Used by the likes of Microsoft, Amazon and the BBC, this advanced tool offers symbol override features, a developer inspect mode, animation effects, cloud storage and sharing, CSS exporting and documentation. It's a great choice for experienced UX professionals looking to hand off their designs to developers. 

best wireframe tools: a simple wireframe

(Image credit: Balsamic)

04. Balsamiq Mockups

The best wireframe tool for low-fi designs

Specifications

Platform: Mac, Windows, Linux, web browser
Free trial: Yes
Price: From $89 for one user for desktop; from $9/month for web version

Reasons to buy

+
Quick to use 
+
Keeps things simple 
+
Small learning curve 

Reasons to avoid

-
Only low-fi wireframes

If you're looking for something specifically for rough low-fi wireframing, Balsamiq Mockups (opens in new tab) makes it really easy to get started, even if you have no previous experience. The software uses several drag-and-drop elements, from buttons to lists, each styled as a hand-drawing, and you can see what your wireframe will look like across various screen sizes.

Collaboration tools and user testing are nicely integrated, making Balsamiq a great choice for both non-techies and lean UX teams. We’d recommend it for anyone looking to put to get together a quick low-fi wireframe rather than a full polished prototype. 

A screengrab of the interface in Sketch, one of the best wireframe tools

(Image credit: Sketch)
A complete design tool with a strong focus on UI

Specifications

Platform: Mac
Free trial: Yes
Price: $99

Reasons to buy

+
Strong UI focus 
+
Lightweight 
+
Intuitive interface

Reasons to avoid

-
Mac-only

Since its launch back in 2010, Sketch has revolutionised wireframing and prototyping, and it remains laser-focused on UI and icon vector design. Lightweight and easy to use, it has a fantastically simple, intuitive interface. 

We've found it to be an excellent tool for making basic wireframes, with its Symbol feature allowing you to repeat elements automatically across your layout. And if you want to build a full prototype, there are countless third-party UI kits to download. Unlike Adobe's apps, Sketch is available for a one-off fee with no subscription. It isn’t available for Windows, but if you’re a Mac user it’s definitely worth considering. See our full Sketch review for more on what we liked.

Screenshot of graphic design templates in Photoshop, one of the best wireframe tools

(Image credit: Adobe)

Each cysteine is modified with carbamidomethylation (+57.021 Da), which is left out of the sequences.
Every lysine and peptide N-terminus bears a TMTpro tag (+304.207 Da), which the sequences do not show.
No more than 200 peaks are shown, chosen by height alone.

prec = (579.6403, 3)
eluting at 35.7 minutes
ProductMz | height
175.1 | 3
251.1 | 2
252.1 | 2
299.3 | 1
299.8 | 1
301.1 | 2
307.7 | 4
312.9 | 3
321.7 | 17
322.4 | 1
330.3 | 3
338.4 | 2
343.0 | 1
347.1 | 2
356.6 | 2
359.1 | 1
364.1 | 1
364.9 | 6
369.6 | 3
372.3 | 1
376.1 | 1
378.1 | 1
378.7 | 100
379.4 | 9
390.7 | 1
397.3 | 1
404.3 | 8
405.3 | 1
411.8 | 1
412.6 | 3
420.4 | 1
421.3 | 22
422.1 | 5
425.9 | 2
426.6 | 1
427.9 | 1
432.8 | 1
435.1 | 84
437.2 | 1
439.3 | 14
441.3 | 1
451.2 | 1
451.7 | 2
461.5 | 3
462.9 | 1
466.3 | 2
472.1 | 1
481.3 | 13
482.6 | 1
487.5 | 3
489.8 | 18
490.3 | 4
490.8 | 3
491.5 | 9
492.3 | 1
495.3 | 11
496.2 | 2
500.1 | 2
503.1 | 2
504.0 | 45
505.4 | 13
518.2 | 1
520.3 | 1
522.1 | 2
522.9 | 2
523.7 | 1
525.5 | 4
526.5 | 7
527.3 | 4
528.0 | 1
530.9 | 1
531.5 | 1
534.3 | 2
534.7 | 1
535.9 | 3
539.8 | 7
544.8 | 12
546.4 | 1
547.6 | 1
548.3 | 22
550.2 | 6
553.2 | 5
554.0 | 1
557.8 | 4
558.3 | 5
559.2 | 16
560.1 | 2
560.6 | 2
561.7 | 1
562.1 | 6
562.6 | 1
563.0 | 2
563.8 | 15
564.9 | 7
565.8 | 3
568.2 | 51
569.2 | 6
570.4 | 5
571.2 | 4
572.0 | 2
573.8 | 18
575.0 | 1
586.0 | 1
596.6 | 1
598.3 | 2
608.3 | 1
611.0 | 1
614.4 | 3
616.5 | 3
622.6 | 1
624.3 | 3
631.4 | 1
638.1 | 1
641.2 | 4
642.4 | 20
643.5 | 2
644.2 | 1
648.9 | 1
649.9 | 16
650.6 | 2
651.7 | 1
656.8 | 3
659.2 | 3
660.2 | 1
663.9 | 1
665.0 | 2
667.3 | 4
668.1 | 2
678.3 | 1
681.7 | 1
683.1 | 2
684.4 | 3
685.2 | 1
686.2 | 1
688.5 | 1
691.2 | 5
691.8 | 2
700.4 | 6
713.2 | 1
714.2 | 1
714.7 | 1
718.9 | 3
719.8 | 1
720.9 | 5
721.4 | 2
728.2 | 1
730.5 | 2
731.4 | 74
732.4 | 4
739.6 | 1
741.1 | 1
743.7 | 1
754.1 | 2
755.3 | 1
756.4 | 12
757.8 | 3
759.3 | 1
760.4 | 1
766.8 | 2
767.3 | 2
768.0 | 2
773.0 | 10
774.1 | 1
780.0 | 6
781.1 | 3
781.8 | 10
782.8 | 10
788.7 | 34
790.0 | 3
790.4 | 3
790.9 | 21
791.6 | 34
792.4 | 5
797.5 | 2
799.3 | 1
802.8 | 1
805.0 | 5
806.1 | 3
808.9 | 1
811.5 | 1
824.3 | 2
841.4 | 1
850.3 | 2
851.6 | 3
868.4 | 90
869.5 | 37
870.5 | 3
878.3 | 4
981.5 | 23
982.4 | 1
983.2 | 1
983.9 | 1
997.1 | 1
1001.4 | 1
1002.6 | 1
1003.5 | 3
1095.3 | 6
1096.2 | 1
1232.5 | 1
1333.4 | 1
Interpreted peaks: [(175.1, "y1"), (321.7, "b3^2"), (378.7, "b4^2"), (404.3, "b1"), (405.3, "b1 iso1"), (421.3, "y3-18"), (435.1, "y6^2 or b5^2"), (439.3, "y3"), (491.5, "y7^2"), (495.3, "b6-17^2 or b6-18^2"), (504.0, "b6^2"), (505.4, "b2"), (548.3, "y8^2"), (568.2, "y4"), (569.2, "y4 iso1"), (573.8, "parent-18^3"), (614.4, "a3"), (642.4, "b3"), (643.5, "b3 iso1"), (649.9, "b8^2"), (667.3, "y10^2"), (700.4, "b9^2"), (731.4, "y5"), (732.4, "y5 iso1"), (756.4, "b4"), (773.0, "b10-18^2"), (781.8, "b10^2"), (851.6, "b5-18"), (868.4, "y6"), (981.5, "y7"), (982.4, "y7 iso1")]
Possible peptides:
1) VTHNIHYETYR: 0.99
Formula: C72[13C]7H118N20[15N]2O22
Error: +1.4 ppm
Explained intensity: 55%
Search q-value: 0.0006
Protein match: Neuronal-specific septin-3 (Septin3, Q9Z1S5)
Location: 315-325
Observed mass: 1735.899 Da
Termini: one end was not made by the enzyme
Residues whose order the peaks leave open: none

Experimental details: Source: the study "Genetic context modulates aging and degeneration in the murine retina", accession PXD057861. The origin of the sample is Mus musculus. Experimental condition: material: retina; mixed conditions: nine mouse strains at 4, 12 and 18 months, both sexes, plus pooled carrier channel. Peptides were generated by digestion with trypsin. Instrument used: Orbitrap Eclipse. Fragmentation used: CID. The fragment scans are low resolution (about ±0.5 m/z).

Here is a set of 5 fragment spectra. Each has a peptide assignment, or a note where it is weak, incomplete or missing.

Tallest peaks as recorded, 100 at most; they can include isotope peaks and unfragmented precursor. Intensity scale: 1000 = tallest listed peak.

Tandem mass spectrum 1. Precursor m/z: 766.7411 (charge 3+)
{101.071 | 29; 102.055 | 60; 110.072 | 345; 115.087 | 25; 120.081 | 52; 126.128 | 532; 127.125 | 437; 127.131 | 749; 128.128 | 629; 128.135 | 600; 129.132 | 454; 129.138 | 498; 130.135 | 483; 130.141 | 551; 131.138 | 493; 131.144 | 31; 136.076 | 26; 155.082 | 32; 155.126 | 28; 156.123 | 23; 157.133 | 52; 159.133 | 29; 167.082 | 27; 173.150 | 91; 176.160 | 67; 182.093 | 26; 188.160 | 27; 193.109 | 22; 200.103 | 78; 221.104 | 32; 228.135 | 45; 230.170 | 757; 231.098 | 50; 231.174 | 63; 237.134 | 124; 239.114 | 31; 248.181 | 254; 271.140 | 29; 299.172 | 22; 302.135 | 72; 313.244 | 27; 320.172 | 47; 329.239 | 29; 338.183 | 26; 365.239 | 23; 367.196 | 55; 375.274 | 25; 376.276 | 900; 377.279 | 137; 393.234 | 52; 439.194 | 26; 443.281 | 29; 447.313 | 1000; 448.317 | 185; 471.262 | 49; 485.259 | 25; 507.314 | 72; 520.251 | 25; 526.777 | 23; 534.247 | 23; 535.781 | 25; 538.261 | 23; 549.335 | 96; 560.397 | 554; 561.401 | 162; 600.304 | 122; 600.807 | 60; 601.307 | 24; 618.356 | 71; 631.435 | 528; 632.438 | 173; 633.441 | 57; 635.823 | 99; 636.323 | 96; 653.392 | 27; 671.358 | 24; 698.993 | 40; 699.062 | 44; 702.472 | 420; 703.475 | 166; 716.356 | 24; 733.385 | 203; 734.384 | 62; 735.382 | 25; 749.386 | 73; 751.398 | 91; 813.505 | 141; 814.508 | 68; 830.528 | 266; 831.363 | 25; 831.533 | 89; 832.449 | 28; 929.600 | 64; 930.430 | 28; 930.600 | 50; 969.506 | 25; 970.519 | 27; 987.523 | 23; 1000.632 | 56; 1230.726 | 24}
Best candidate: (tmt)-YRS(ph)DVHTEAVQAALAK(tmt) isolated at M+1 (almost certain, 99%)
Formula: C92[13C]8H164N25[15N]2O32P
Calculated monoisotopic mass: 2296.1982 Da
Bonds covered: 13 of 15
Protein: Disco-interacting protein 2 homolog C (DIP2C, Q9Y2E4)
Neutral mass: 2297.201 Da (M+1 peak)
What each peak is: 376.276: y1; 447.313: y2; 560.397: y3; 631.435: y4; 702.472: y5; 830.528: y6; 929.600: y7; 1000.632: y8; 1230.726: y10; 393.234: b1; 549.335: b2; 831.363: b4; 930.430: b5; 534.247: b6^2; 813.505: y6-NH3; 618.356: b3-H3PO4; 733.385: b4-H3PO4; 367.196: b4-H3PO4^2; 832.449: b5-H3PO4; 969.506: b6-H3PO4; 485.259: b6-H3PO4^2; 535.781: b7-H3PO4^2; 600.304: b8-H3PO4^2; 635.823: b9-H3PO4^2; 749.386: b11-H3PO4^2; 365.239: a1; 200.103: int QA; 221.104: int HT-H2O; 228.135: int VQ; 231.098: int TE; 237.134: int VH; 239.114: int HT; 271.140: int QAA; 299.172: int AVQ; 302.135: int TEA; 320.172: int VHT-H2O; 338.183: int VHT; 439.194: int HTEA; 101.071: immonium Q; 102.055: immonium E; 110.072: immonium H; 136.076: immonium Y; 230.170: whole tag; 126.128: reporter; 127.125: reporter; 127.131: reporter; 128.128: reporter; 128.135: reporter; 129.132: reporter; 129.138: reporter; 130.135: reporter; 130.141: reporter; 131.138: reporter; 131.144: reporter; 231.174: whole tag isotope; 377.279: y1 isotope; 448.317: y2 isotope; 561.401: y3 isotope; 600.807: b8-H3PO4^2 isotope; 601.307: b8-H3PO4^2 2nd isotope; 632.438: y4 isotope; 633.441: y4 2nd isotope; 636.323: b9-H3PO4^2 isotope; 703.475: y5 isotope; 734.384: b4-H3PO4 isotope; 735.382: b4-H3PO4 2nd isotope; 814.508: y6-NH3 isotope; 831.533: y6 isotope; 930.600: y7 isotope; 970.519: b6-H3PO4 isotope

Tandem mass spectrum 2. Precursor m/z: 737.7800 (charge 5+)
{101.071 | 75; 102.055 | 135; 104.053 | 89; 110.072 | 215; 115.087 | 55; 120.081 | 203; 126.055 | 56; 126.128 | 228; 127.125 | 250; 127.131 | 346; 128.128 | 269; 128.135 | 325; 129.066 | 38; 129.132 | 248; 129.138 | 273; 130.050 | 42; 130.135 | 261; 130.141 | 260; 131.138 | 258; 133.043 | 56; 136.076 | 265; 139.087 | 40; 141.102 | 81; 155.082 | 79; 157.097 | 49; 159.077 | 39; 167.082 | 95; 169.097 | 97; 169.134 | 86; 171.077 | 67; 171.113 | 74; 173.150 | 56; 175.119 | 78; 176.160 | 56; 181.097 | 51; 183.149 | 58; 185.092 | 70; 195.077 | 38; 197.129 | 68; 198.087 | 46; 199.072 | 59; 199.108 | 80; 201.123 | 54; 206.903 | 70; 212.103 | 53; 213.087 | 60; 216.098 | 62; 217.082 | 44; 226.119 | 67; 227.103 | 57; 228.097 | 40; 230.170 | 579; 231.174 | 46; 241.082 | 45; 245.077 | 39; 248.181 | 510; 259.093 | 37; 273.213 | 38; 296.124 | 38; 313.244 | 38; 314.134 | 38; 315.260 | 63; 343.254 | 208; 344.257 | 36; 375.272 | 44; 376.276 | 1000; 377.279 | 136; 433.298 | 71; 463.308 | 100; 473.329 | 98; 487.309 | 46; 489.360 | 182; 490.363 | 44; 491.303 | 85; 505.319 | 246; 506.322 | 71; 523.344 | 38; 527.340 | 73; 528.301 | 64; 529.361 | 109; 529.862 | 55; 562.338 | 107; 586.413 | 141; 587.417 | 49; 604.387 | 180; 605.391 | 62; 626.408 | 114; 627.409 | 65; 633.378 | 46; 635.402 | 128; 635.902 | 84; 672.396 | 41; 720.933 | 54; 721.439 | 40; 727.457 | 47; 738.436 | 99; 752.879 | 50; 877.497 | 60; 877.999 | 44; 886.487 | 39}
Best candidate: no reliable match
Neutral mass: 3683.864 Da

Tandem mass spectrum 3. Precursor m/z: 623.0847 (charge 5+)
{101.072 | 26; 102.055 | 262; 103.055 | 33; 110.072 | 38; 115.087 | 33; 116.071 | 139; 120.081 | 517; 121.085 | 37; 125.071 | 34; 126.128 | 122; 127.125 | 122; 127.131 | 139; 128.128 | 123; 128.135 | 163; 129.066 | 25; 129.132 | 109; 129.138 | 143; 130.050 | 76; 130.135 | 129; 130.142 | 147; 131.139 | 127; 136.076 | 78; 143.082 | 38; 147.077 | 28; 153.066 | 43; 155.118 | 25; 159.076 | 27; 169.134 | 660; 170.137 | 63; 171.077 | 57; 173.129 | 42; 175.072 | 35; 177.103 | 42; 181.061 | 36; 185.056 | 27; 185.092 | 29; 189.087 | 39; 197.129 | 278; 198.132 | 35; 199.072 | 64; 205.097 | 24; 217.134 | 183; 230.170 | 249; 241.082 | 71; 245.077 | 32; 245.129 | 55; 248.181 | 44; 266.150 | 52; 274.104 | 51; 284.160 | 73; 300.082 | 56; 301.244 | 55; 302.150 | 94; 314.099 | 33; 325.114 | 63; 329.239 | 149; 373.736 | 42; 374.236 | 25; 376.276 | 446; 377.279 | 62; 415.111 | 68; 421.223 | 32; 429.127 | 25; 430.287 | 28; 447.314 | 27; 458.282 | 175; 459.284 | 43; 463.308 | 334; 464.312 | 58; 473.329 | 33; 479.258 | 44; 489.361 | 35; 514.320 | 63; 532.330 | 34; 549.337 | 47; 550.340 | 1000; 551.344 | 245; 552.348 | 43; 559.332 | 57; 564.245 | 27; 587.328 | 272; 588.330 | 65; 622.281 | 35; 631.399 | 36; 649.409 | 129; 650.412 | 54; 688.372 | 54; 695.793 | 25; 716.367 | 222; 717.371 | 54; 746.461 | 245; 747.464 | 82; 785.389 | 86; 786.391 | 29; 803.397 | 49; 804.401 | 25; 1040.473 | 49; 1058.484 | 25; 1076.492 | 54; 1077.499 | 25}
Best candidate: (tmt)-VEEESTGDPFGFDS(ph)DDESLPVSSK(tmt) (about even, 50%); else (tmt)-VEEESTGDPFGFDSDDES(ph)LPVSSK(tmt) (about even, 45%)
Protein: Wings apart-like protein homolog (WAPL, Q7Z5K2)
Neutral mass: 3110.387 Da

The industry standard for digital design

Specifications

Platform: Windows, Mac
Free trial: Yes
Price: From $19.99 per month as part of Adobe Creative Cloud

Reasons to buy

+
Industry standard
+
Creative cloud integration
+
Feature-rich

Reasons to avoid

-
Lacks element libraries

Photoshop is the industry standard when it comes to design in general, and its a program that a lot of us already use every day. It doesn't offer any specific wireframe features, but that doesn't mean you can’t use it for wireframing. Indeed, since it’s so nicely integrated with other Adobe tools, and services such as Adobe Fonts and Adobe Stock, that you may find Photoshop to be one of the best wireframe tools for you if you’re already familiar with the software. 

It doesn’t offer the kind of resources you get in dedicated wireframe tools, such as libraries of interface elements. However, we find that Photoshop is so packed with features that we can do everything from sketching out quick ideas to grouping various elements and layers to create a robust wireframe. See our full Photoshop review for more details.

best wireframe tools: a screenshot of the Justinmind interface

(Image credit: Justinmind)

07. Justinmind

The best wireframe and prototype tool for non-techies

Specifications

Platform: Mac OS, Windows
Free trial: No, but limited free version
Price: From $9 per month

Reasons to buy

+
Build working prototypes 
+
Suitable for beginners 
+
Free version

Reasons to avoid

-
Learning curve

Justinmind (opens in new tab) is another flexible tool that can be used to build everything from rough wireframes to working prototypes. However, this tool is much more suitable for non-techies than pro options such as Axure RP (number three in our list of the best wireframe tools). 

It includes a library of UI elements, from buttons and forms to generic shapes and a range of widgets for iOS, SAP and Android. It offers custom styling, so you can add rounded corners, cropped images or colour gradients, or import graphics by dragging them into the browser. Prototypes can be exported as HTML. There’s even a free-forever version of the software with limited features.

best wireframe tools: a screenshot of the Wireframe.cc interface

(Image credit: Wireframe.cc)

08. Wireframe.cc

The best browser-based wireframe tool

Specifications

Platform: Web browser
Free trial: Yes
Price: From $12 per month

Reasons to buy

+
Keeps things simple 
+